Montgomerie Golf Club
Opened about the same time as Carya, like its namesake the Montgomerie has endured a fair bit of criticism, a tad antsy at times, can be awkward – you know what I’m saying? Such censure is aimed almost exclusively at the long waste bunkers edging and eating into many of the fairways. Colin and his team took a chance on these as features and they may have back-fired! I fail to see the problem! The complaints, so I’m told are coming from high-handicap golfers who repeatedly fall fowl of these sandy wastelands and take it out on poor old Colin. It seems more of a problem playing from the yellow (forward) tees. A better player playing off the back tees won’t fall into the traps so readily. The message is - land the ball in the right place and play off the most suitable tees. Other than that, Montgomerie is a rewarding round of golf with a heap of intelligent challenges.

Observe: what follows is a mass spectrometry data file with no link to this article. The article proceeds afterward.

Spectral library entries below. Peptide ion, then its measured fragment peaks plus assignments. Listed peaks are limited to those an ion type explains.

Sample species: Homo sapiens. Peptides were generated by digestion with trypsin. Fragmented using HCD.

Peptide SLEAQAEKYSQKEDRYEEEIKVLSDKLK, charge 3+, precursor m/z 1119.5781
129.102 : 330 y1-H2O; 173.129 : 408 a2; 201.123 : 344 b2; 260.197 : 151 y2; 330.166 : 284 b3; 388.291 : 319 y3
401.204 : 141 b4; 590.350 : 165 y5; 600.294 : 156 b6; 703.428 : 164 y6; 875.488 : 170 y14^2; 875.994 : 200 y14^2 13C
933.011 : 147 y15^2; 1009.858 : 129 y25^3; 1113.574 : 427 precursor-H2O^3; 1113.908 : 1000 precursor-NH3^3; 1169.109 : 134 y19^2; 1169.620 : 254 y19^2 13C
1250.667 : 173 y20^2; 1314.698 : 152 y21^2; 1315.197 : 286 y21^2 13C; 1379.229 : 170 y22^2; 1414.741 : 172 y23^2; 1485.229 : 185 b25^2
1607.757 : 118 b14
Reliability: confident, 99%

If any of the new courses have set tongues wagging, it has to be Lykia Links. Perry Dye (Pete’s boy) made the bold move of creating a links course on the edge of the Mediterranean. Nothing wrong with that! The site was ideal, good sandy base and the open ocean only a few feet away. It’s Perry’s interpretation of the word ‘links’ that might seem a bit controversial. The dune-like terrain has been shimmied, shaped and shored-up with shipped-in sand, supplemented with old railway sleepers sticking out of the bunkers like Cadbury Flakes from an ice cream cone. Again, I really don’t mind it but some folks find it a bit over-the-top! There are also a few holes that are a serious stretch of your striking prowess, I’ll grant that. The 1st is a prime example! The bunkering is also a bit, shall we say over-exuberant!